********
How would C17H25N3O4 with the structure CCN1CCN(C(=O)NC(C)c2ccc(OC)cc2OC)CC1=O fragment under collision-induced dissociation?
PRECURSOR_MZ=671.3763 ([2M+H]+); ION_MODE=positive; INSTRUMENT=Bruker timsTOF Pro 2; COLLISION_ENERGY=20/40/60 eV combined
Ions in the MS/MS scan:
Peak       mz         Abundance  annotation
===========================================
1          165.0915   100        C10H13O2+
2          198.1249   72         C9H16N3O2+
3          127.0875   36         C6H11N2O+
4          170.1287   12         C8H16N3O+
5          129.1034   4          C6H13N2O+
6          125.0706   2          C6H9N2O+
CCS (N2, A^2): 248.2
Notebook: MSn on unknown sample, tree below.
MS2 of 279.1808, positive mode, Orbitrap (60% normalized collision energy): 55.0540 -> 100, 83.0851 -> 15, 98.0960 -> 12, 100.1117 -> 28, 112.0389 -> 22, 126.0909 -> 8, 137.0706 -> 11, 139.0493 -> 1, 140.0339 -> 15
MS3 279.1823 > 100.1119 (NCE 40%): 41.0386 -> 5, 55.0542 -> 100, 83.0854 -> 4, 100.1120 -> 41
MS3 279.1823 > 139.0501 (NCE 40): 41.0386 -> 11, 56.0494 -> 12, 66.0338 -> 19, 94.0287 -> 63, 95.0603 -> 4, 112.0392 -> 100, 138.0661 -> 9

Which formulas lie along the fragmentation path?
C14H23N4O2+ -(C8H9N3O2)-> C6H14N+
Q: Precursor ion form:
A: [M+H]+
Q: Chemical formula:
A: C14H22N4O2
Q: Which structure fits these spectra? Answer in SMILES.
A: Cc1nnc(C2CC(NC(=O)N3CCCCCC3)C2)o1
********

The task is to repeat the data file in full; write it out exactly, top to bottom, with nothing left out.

How would C17H25N3O4 with the structure CCN1CCN(C(=O)NC(C)c2ccc(OC)cc2OC)CC1=O fragment under collision-induced dissociation?
PRECURSOR_MZ=671.3763 ([2M+H]+); ION_MODE=positive; INSTRUMENT=Bruker timsTOF Pro 2; COLLISION_ENERGY=20/40/60 eV combined
Ions in the MS/MS scan:
Peak       mz         Abundance  annotation
===========================================
1          165.0915   100        C10H13O2+
2          198.1249   72         C9H16N3O2+
3          127.0875   36         C6H11N2O+
4          170.1287   12         C8H16N3O+
5          129.1034   4          C6H13N2O+
6          125.0706   2          C6H9N2O+
CCS (N2, A^2): 248.2
Notebook: MSn on unknown sample, tree below.
MS2 of 279.1808, positive mode, Orbitrap (60% normalized collision energy): 55.0540 -> 100, 83.0851 -> 15, 98.0960 -> 12, 100.1117 -> 28, 112.0389 -> 22, 126.0909 -> 8, 137.0706 -> 11, 139.0493 -> 1, 140.0339 -> 15
MS3 279.1823 > 100.1119 (NCE 40%): 41.0386 -> 5, 55.0542 -> 100, 83.0854 -> 4, 100.1120 -> 41
MS3 279.1823 > 139.0501 (NCE 40): 41.0386 -> 11, 56.0494 -> 12, 66.0338 -> 19, 94.0287 -> 63, 95.0603 -> 4, 112.0392 -> 100, 138.0661 -> 9

Which formulas lie along the fragmentation path?
C14H23N4O2+ -(C8H9N3O2)-> C6H14N+
Q: Precursor ion form:
A: [M+H]+
Q: Chemical formula:
A: C14H22N4O2
Q: Which structure fits these spectra? Answer in SMILES.
A: Cc1nnc(C2CC(NC(=O)N3CCCCCC3)C2)o1